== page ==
Also, groups like Transportation for Michigan and The Greenway Collaborative are testing out alternative ways to gather community input, like online editable maps and phone applications.  This helps widen the net since not everyone can attend meetings or audits.

The next step is to identify a location within your community that needs improvement.  Good planning data is important – but experience is extremely valuable.  Getting out and experiencing firsthand the road as a pedestrian and cyclist will bring insight and help identify problems.  One method is conducting a walking audit – an assessment of the walkability or pedestrian access of an external environment.  Walking audits are a great way to literally explore issues, and also to get your neighbors engaged.  It is an opportunity to bring together everyone involved in the process, and more so, for these groups to identify problem and opportunity areas together.  Request that your elected officials join you too, so that they get outside to walk, bike or take transit, and then they too will see where the problems are.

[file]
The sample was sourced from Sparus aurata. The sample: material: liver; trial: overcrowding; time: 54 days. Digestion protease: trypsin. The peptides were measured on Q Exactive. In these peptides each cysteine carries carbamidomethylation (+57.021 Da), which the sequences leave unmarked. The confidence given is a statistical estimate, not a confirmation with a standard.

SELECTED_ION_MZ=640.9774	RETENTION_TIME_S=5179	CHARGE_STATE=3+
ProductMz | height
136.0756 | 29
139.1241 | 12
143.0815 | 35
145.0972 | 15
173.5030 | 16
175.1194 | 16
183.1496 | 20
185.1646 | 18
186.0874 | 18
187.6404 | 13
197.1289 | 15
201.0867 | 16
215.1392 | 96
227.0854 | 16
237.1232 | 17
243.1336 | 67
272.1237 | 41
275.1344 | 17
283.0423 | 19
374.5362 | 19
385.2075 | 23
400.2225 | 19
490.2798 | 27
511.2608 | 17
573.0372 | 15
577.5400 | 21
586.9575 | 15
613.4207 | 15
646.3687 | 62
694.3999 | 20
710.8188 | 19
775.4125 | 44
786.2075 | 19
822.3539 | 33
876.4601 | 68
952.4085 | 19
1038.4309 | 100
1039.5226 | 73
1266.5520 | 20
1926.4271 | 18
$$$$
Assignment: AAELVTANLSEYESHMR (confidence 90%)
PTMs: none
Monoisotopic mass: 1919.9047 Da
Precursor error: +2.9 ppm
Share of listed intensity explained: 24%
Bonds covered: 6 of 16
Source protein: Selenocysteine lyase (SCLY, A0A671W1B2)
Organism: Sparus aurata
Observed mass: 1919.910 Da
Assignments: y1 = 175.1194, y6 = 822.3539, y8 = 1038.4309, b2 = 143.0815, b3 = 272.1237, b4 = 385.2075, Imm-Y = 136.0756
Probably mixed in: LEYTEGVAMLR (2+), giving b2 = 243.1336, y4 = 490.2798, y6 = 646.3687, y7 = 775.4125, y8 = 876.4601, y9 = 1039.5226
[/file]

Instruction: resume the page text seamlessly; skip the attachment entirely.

When considering the options for a road in your community, look at the various issues at play.  How do cars move through, and what are the traffic congestion factors?  How easy is it to cross the street at different times of day?  How much are those seconds your saving for car commuters worth compared to other goals in your community?  What are the sidewalk conditions?  These things can be explored through observing and also through engaging the people that work, live and play along the street.

If you deduce that a road could be downsized, ultimately, you have to have an engineer evaluate the situation to know if a road diet will work.  Road diets are defined by the Federal Highway Administration as narrowing or eliminating travel lanes on a roadway to make more room for pedestrians and bicyclists.

Generally, four lane roads that have 20,000 annual average daily traffic (AADT) or less are good candidates to become a road with one lane in each direction with a central turn lane; the leftover space can be used for a variety of things like bike lanes or parking.